Michele Flourney rejects need for collective US and Australian defence mechanism against China trade coercion – The Australian Financial Review

Credit: Original article can be found here

“I’m not sure that the White House can control Napa Valley exports of wines to China so there may be pockets of the business community that have stepped in to fill demand but I think as a general matter we absolutely in the relationship need to try to make sure we are backing each other up when there is undue pressure placed on one of us by China.”

Addressing the same panel, Department of Foreign Affairs and Trade deputy secretary with responsibility for Indo-Pacific policy, Justin Hayhurst, said there had been some official statements from China that suggested some of the trade sanctions had a “political purpose”.

While China has frozen top-level contact for several years, Mr Hayhurst said from Australia’s perspective there was always a readiness for ministerial or leader level dialogue on any topic.

“I think the government of Australia, as you’ve seen, isn’t going to lurch from one policy position to the other,” he said.

“We want to be steady, we want to be ready for conversations on no preconditions, and our companies are very competitive, very reliable and are willing to supply markets wherever they can find them.”

Chinese media has highlighted examples of American exports increasing sales to China, seemingly at the expense of Australian producers, as evidence of how the Morrison government’s stance against Beijing was causing economic damage and how the US was putting self-interest ahead of allies.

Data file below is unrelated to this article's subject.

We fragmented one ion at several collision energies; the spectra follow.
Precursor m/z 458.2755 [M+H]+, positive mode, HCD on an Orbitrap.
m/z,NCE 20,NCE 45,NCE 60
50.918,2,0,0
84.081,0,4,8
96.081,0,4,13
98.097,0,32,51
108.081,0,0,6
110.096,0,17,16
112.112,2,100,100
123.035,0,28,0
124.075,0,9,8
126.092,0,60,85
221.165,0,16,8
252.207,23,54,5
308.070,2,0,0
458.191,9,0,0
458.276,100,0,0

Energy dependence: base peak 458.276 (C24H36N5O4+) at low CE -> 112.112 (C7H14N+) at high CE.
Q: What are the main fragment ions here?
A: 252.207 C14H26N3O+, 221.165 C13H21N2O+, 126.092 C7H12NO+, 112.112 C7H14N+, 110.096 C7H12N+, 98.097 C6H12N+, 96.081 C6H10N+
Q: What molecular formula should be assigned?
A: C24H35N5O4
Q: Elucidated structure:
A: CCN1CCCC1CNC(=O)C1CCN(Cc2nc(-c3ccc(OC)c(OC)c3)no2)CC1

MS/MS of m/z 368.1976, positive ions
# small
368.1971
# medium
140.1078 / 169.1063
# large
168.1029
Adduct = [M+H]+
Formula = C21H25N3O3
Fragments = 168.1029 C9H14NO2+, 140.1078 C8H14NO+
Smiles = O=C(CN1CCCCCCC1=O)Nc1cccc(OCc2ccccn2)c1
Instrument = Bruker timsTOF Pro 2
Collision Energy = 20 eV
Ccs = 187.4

Treasurer Josh Frydenberg this week urged Australian businesses to adopt a ‘China-plus’ strategy and diversify their markets, even as he hailed the resilience of the economy in the face of China’s trade strikes.

One of the first commodities to be hit by China was barley, with an 80 per cent tariff imposed last year because of supposed dumping and subsidies for farmers.

The Morrison government referred the matter to the WTO in December, and the body on Monday finally named the members of the panel to oversee the dispute.

Brazil, Canada, the European Union, India, Japan, Mexico, New Zealand, Norway, Russia, Singapore, Ukraine, the United Kingdom and the US have flagged their interest in the case.

India’s foreign minister Subrahmanyam Jaishankar told the Crawford Forum on Monday night there had been progress towards a free trade agreement between Australia and India.